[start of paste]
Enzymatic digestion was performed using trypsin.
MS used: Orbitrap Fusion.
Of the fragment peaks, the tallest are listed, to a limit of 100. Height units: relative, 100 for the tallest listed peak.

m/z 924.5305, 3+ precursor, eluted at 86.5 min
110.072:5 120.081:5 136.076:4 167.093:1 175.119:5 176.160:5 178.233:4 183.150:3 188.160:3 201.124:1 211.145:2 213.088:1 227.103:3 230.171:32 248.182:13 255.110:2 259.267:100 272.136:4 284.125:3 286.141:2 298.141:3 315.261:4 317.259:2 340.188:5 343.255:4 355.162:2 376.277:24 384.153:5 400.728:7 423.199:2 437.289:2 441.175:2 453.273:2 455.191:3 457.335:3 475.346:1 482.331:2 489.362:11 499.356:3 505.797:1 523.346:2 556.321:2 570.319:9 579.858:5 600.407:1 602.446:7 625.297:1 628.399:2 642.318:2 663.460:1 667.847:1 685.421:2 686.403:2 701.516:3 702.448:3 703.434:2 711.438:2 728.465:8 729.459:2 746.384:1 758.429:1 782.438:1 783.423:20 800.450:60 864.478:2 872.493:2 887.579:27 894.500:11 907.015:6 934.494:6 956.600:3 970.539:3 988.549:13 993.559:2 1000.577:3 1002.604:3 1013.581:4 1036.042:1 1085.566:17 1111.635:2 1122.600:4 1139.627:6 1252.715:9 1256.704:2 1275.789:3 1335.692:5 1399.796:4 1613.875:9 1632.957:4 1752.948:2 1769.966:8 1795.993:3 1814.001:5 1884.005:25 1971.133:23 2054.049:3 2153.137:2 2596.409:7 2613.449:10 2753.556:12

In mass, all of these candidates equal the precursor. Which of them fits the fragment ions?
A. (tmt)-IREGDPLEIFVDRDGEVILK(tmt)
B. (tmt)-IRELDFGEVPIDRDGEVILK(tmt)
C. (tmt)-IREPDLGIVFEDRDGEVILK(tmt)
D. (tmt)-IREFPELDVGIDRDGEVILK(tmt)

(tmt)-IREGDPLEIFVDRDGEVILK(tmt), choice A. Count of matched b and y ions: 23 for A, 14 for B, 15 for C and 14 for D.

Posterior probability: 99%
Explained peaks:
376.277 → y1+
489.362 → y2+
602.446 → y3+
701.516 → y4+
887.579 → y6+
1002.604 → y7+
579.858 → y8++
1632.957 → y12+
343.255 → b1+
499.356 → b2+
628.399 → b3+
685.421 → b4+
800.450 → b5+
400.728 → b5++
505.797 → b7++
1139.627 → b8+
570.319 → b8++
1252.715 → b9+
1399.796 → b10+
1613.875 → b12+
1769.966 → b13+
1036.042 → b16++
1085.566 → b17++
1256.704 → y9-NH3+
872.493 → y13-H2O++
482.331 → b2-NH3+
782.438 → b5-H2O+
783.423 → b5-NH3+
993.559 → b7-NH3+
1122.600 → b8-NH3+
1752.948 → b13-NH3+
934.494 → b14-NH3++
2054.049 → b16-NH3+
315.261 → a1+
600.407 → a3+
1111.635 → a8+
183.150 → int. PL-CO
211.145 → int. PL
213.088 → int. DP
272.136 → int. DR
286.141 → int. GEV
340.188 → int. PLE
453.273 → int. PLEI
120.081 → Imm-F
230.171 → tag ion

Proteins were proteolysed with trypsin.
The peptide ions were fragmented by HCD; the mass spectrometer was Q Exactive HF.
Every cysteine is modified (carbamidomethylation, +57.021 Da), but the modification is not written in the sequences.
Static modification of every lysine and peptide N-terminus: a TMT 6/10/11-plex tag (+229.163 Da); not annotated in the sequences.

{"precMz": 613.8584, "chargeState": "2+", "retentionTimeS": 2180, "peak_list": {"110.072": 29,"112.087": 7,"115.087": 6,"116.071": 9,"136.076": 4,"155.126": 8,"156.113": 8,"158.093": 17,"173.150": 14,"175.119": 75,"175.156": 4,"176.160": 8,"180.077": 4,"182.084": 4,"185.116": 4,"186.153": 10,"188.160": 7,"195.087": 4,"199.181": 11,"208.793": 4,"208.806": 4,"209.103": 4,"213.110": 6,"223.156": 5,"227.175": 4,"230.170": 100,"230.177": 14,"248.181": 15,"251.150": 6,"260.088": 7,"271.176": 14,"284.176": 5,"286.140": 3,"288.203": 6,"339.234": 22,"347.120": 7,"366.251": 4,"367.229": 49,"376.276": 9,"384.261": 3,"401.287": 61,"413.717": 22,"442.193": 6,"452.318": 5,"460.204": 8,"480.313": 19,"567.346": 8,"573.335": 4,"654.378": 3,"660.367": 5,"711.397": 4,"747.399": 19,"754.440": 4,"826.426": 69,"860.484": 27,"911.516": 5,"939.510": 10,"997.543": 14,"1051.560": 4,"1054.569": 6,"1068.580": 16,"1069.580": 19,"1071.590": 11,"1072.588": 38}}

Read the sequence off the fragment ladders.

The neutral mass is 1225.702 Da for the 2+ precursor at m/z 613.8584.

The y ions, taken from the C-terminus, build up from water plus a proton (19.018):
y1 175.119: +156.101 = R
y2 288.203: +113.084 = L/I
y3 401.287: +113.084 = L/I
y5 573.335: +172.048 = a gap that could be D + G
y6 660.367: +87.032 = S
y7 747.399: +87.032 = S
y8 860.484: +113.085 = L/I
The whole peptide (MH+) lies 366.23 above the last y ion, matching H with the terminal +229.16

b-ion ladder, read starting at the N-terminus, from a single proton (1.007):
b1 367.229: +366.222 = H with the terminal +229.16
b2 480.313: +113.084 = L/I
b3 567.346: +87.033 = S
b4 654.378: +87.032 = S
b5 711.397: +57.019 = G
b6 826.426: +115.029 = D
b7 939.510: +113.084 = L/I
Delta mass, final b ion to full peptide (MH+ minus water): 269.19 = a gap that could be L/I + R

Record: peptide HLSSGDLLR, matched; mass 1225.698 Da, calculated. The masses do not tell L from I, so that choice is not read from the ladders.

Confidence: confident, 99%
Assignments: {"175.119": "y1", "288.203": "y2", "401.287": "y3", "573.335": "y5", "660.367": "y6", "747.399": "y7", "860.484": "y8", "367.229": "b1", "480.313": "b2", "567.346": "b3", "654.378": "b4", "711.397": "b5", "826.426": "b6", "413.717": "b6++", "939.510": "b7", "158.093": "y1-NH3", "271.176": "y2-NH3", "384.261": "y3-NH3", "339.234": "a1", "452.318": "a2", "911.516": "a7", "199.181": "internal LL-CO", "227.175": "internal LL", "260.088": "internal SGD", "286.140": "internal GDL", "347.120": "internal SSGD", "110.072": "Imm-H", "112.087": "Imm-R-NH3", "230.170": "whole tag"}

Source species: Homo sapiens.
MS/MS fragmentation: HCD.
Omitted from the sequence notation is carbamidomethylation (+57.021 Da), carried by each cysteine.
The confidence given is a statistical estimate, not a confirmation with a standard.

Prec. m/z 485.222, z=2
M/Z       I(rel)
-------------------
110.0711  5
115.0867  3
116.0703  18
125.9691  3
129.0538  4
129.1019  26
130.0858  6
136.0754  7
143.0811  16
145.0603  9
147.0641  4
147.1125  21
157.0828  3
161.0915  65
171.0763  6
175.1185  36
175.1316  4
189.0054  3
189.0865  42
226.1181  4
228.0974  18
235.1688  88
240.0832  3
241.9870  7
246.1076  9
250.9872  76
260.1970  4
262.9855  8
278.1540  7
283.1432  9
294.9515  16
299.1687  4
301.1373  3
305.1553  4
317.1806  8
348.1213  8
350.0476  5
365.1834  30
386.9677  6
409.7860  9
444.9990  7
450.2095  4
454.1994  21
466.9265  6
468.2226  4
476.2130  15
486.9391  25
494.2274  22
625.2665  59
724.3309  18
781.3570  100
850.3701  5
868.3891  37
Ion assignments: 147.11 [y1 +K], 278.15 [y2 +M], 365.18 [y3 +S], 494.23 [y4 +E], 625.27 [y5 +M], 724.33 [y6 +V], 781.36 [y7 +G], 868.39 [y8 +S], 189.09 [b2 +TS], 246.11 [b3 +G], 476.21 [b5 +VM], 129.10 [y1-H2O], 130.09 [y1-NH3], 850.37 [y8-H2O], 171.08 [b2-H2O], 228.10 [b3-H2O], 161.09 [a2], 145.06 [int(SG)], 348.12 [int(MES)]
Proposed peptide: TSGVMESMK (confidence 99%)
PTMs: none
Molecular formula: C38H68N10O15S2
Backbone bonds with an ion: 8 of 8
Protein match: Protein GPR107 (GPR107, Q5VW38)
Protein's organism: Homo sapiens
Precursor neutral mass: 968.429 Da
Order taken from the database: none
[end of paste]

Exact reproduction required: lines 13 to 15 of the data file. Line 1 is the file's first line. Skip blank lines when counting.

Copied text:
Explained peaks:
376.277 → y1+
489.362 → y2+